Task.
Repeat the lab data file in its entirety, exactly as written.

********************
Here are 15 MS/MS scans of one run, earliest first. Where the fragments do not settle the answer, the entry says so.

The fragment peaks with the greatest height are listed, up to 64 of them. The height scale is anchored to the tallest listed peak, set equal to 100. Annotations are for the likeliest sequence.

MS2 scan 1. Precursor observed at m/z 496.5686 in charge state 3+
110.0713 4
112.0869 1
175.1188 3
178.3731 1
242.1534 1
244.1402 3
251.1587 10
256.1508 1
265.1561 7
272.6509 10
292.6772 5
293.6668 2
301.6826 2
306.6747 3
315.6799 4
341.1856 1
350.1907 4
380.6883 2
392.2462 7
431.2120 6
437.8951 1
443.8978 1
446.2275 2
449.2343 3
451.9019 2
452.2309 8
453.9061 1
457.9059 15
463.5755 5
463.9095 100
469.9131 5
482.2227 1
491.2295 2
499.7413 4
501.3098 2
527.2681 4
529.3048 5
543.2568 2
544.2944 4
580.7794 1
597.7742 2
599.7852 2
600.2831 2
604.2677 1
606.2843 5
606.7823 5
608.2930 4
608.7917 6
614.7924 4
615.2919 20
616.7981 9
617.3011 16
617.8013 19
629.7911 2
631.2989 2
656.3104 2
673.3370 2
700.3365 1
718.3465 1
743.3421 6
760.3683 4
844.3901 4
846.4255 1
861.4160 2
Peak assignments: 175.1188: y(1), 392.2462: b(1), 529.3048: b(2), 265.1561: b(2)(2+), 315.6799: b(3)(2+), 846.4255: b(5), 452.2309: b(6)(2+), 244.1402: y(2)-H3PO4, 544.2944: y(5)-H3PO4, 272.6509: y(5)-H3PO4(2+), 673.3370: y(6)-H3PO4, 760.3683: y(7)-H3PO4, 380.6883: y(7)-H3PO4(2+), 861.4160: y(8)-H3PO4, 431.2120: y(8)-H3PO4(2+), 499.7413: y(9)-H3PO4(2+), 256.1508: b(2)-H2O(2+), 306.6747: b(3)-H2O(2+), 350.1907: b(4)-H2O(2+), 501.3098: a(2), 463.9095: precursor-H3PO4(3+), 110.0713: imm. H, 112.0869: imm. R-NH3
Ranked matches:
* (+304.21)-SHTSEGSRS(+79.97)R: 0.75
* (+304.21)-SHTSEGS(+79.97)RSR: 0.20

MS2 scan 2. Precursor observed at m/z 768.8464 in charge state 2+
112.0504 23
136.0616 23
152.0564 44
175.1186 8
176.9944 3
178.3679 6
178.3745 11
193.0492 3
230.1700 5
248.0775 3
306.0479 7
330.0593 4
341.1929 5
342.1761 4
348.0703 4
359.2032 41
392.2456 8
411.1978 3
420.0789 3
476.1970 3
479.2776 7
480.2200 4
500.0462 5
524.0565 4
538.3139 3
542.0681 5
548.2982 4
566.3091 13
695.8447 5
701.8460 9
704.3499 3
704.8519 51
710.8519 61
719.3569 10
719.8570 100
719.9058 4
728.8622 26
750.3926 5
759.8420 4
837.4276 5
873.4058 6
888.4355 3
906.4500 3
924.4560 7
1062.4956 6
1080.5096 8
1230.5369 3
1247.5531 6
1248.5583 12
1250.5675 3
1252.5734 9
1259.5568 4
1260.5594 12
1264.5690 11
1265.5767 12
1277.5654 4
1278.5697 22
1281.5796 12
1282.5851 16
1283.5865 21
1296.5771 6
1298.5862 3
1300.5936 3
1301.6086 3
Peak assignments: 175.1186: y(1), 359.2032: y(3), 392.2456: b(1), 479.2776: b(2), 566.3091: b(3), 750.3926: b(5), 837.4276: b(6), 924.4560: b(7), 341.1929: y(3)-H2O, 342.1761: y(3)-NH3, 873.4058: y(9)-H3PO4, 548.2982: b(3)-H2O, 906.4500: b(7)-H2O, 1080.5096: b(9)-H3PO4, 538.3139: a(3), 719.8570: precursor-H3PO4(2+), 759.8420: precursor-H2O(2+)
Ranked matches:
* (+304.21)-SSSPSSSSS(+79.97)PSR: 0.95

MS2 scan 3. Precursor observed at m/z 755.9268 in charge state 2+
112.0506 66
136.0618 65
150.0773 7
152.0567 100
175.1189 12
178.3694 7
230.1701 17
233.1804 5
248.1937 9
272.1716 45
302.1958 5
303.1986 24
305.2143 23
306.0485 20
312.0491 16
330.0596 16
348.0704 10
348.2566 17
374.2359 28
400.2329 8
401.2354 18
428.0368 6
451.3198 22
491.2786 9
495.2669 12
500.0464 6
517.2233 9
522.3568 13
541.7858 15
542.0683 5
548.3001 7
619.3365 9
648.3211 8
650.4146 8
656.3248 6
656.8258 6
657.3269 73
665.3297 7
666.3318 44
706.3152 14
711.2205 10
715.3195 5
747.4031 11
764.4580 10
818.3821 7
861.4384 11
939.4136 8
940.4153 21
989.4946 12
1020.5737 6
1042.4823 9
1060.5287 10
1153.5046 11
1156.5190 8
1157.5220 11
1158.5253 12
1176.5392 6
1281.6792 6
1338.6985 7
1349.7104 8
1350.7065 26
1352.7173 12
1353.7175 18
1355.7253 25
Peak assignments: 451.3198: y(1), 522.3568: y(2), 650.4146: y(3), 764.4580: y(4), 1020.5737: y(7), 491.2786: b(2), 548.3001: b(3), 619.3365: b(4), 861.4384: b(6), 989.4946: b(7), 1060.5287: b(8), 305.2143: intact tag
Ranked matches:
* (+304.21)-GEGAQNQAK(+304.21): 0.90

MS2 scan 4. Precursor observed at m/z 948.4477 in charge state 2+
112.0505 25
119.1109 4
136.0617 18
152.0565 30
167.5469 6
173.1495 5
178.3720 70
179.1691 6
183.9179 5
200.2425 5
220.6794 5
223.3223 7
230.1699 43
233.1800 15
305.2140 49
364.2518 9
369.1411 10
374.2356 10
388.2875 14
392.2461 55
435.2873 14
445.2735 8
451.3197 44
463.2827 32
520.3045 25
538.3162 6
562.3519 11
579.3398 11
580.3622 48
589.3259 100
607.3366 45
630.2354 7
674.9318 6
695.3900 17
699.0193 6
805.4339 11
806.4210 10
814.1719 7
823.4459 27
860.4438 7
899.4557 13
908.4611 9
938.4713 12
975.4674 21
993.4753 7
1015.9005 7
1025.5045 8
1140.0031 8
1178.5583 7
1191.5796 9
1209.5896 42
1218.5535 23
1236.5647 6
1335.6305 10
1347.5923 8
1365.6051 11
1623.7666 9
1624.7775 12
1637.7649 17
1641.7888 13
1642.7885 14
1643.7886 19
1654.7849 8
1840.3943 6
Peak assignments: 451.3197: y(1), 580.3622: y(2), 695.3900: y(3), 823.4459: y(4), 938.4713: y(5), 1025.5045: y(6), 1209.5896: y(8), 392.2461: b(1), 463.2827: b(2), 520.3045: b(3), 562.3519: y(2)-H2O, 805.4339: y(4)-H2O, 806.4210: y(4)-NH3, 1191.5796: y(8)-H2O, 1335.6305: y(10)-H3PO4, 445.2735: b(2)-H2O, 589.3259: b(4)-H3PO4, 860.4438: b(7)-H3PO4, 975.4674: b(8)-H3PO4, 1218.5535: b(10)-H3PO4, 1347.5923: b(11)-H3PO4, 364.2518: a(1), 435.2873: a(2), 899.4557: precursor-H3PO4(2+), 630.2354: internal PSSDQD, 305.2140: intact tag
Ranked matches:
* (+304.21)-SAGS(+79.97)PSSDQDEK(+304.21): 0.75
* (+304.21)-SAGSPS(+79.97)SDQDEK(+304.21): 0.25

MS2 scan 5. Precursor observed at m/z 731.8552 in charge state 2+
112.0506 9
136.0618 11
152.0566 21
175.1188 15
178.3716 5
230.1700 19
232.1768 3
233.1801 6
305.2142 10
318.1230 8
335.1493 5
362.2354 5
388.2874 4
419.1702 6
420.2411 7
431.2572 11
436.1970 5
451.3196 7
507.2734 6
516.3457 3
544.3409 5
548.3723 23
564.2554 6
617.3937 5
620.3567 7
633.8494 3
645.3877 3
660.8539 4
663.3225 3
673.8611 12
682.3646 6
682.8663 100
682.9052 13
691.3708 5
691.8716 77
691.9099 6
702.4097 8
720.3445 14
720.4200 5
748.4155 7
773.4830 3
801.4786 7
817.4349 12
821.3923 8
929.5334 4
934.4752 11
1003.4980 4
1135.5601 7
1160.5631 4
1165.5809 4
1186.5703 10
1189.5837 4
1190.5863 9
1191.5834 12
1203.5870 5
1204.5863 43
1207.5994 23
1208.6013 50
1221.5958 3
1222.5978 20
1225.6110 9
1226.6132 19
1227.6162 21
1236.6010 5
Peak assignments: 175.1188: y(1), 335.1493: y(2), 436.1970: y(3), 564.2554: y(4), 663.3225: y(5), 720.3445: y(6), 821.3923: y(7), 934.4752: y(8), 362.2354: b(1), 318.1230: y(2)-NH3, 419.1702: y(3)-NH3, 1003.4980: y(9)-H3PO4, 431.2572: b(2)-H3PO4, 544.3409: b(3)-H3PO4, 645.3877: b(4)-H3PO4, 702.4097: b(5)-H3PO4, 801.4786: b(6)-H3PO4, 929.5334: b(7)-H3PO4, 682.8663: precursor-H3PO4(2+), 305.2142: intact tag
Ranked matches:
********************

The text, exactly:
Here are 15 MS/MS scans of one run, earliest first. Where the fragments do not settle the answer, the entry says so.

The fragment peaks with the greatest height are listed, up to 64 of them. The height scale is anchored to the tallest listed peak, set equal to 100. Annotations are for the likeliest sequence.

MS2 scan 1. Precursor observed at m/z 496.5686 in charge state 3+
110.0713 4
112.0869 1
175.1188 3
178.3731 1
242.1534 1
244.1402 3
251.1587 10
256.1508 1
265.1561 7
272.6509 10
292.6772 5
293.6668 2
301.6826 2
306.6747 3
315.6799 4
341.1856 1
350.1907 4
380.6883 2
392.2462 7
431.2120 6
437.8951 1
443.8978 1
446.2275 2
449.2343 3
451.9019 2
452.2309 8
453.9061 1
457.9059 15
463.5755 5
463.9095 100
469.9131 5
482.2227 1
491.2295 2
499.7413 4
501.3098 2
527.2681 4
529.3048 5
543.2568 2
544.2944 4
580.7794 1
597.7742 2
599.7852 2
600.2831 2
604.2677 1
606.2843 5
606.7823 5
608.2930 4
608.7917 6
614.7924 4
615.2919 20
616.7981 9
617.3011 16
617.8013 19
629.7911 2
631.2989 2
656.3104 2
673.3370 2
700.3365 1
718.3465 1
743.3421 6
760.3683 4
844.3901 4
846.4255 1
861.4160 2
Peak assignments: 175.1188: y(1), 392.2462: b(1), 529.3048: b(2), 265.1561: b(2)(2+), 315.6799: b(3)(2+), 846.4255: b(5), 452.2309: b(6)(2+), 244.1402: y(2)-H3PO4, 544.2944: y(5)-H3PO4, 272.6509: y(5)-H3PO4(2+), 673.3370: y(6)-H3PO4, 760.3683: y(7)-H3PO4, 380.6883: y(7)-H3PO4(2+), 861.4160: y(8)-H3PO4, 431.2120: y(8)-H3PO4(2+), 499.7413: y(9)-H3PO4(2+), 256.1508: b(2)-H2O(2+), 306.6747: b(3)-H2O(2+), 350.1907: b(4)-H2O(2+), 501.3098: a(2), 463.9095: precursor-H3PO4(3+), 110.0713: imm. H, 112.0869: imm. R-NH3
Ranked matches:
* (+304.21)-SHTSEGSRS(+79.97)R: 0.75
* (+304.21)-SHTSEGS(+79.97)RSR: 0.20

MS2 scan 2. Precursor observed at m/z 768.8464 in charge state 2+
112.0504 23
136.0616 23
152.0564 44
175.1186 8
176.9944 3
178.3679 6
178.3745 11
193.0492 3
230.1700 5
248.0775 3
306.0479 7
330.0593 4
341.1929 5
342.1761 4
348.0703 4
359.2032 41
392.2456 8
411.1978 3
420.0789 3
476.1970 3
479.2776 7
480.2200 4
500.0462 5
524.0565 4
538.3139 3
542.0681 5
548.2982 4
566.3091 13
695.8447 5
701.8460 9
704.3499 3
704.8519 51
710.8519 61
719.3569 10
719.8570 100
719.9058 4
728.8622 26
750.3926 5
759.8420 4
837.4276 5
873.4058 6
888.4355 3
906.4500 3
924.4560 7
1062.4956 6
1080.5096 8
1230.5369 3
1247.5531 6
1248.5583 12
1250.5675 3
1252.5734 9
1259.5568 4
1260.5594 12
1264.5690 11
1265.5767 12
1277.5654 4
1278.5697 22
1281.5796 12
1282.5851 16
1283.5865 21
1296.5771 6
1298.5862 3
1300.5936 3
1301.6086 3
Peak assignments: 175.1186: y(1), 359.2032: y(3), 392.2456: b(1), 479.2776: b(2), 566.3091: b(3), 750.3926: b(5), 837.4276: b(6), 924.4560: b(7), 341.1929: y(3)-H2O, 342.1761: y(3)-NH3, 873.4058: y(9)-H3PO4, 548.2982: b(3)-H2O, 906.4500: b(7)-H2O, 1080.5096: b(9)-H3PO4, 538.3139: a(3), 719.8570: precursor-H3PO4(2+), 759.8420: precursor-H2O(2+)
Ranked matches:
* (+304.21)-SSSPSSSSS(+79.97)PSR: 0.95

MS2 scan 3. Precursor observed at m/z 755.9268 in charge state 2+
112.0506 66
136.0618 65
150.0773 7
152.0567 100
175.1189 12
178.3694 7
230.1701 17
233.1804 5
248.1937 9
272.1716 45
302.1958 5
303.1986 24
305.2143 23
306.0485 20
312.0491 16
330.0596 16
348.0704 10
348.2566 17
374.2359 28
400.2329 8
401.2354 18
428.0368 6
451.3198 22
491.2786 9
495.2669 12
500.0464 6
517.2233 9
522.3568 13
541.7858 15
542.0683 5
548.3001 7
619.3365 9
648.3211 8
650.4146 8
656.3248 6
656.8258 6
657.3269 73
665.3297 7
666.3318 44
706.3152 14
711.2205 10
715.3195 5
747.4031 11
764.4580 10
818.3821 7
861.4384 11
939.4136 8
940.4153 21
989.4946 12
1020.5737 6
1042.4823 9
1060.5287 10
1153.5046 11
1156.5190 8
1157.5220 11
1158.5253 12
1176.5392 6
1281.6792 6
1338.6985 7
1349.7104 8
1350.7065 26
1352.7173 12
1353.7175 18
1355.7253 25
Peak assignments: 451.3198: y(1), 522.3568: y(2), 650.4146: y(3), 764.4580: y(4), 1020.5737: y(7), 491.2786: b(2), 548.3001: b(3), 619.3365: b(4), 861.4384: b(6), 989.4946: b(7), 1060.5287: b(8), 305.2143: intact tag
Ranked matches:
* (+304.21)-GEGAQNQAK(+304.21): 0.90

MS2 scan 4. Precursor observed at m/z 948.4477 in charge state 2+
112.0505 25
119.1109 4
136.0617 18
152.0565 30
167.5469 6
173.1495 5
178.3720 70
179.1691 6
183.9179 5
200.2425 5
220.6794 5
223.3223 7
230.1699 43
233.1800 15
305.2140 49
364.2518 9
369.1411 10
374.2356 10
388.2875 14
392.2461 55
435.2873 14
445.2735 8
451.3197 44
463.2827 32
520.3045 25
538.3162 6
562.3519 11
579.3398 11
580.3622 48
589.3259 100
607.3366 45
630.2354 7
674.9318 6
695.3900 17
699.0193 6
805.4339 11
806.4210 10
814.1719 7
823.4459 27
860.4438 7
899.4557 13
908.4611 9
938.4713 12
975.4674 21
993.4753 7
1015.9005 7
1025.5045 8
1140.0031 8
1178.5583 7
1191.5796 9
1209.5896 42
1218.5535 23
1236.5647 6
1335.6305 10
1347.5923 8
1365.6051 11
1623.7666 9
1624.7775 12
1637.7649 17
1641.7888 13
1642.7885 14
1643.7886 19
1654.7849 8
1840.3943 6
Peak assignments: 451.3197: y(1), 580.3622: y(2), 695.3900: y(3), 823.4459: y(4), 938.4713: y(5), 1025.5045: y(6), 1209.5896: y(8), 392.2461: b(1), 463.2827: b(2), 520.3045: b(3), 562.3519: y(2)-H2O, 805.4339: y(4)-H2O, 806.4210: y(4)-NH3, 1191.5796: y(8)-H2O, 1335.6305: y(10)-H3PO4, 445.2735: b(2)-H2O, 589.3259: b(4)-H3PO4, 860.4438: b(7)-H3PO4, 975.4674: b(8)-H3PO4, 1218.5535: b(10)-H3PO4, 1347.5923: b(11)-H3PO4, 364.2518: a(1), 435.2873: a(2), 899.4557: precursor-H3PO4(2+), 630.2354: internal PSSDQD, 305.2140: intact tag
Ranked matches:
* (+304.21)-SAGS(+79.97)PSSDQDEK(+304.21): 0.75
* (+304.21)-SAGSPS(+79.97)SDQDEK(+304.21): 0.25

MS2 scan 5. Precursor observed at m/z 731.8552 in charge state 2+
112.0506 9
136.0618 11
152.0566 21
175.1188 15
178.3716 5
230.1700 19
232.1768 3
233.1801 6
305.2142 10
318.1230 8
335.1493 5
362.2354 5
388.2874 4
419.1702 6
420.2411 7
431.2572 11
436.1970 5
451.3196 7
507.2734 6
516.3457 3
544.3409 5
548.3723 23
564.2554 6
617.3937 5
620.3567 7
633.8494 3
645.3877 3
660.8539 4
663.3225 3
673.8611 12
682.3646 6
682.8663 100
682.9052 13
691.3708 5
691.8716 77
691.9099 6
702.4097 8
720.3445 14
720.4200 5
748.4155 7
773.4830 3
801.4786 7
817.4349 12
821.3923 8
929.5334 4
934.4752 11
1003.4980 4
1135.5601 7
1160.5631 4
1165.5809 4
1186.5703 10
1189.5837 4
1190.5863 9
1191.5834 12
1203.5870 5
1204.5863 43
1207.5994 23
1208.6013 50
1221.5958 3
1222.5978 20
1225.6110 9
1226.6132 19
1227.6162 21
1236.6010 5
Peak assignments: 175.1188: y(1), 335.1493: y(2), 436.1970: y(3), 564.2554: y(4), 663.3225: y(5), 720.3445: y(6), 821.3923: y(7), 934.4752: y(8), 362.2354: b(1), 318.1230: y(2)-NH3, 419.1702: y(3)-NH3, 1003.4980: y(9)-H3PO4, 431.2572: b(2)-H3PO4, 544.3409: b(3)-H3PO4, 645.3877: b(4)-H3PO4, 702.4097: b(5)-H3PO4, 801.4786: b(6)-H3PO4, 929.5334: b(7)-H3PO4, 682.8663: precursor-H3PO4(2+), 305.2142: intact tag
Ranked matches: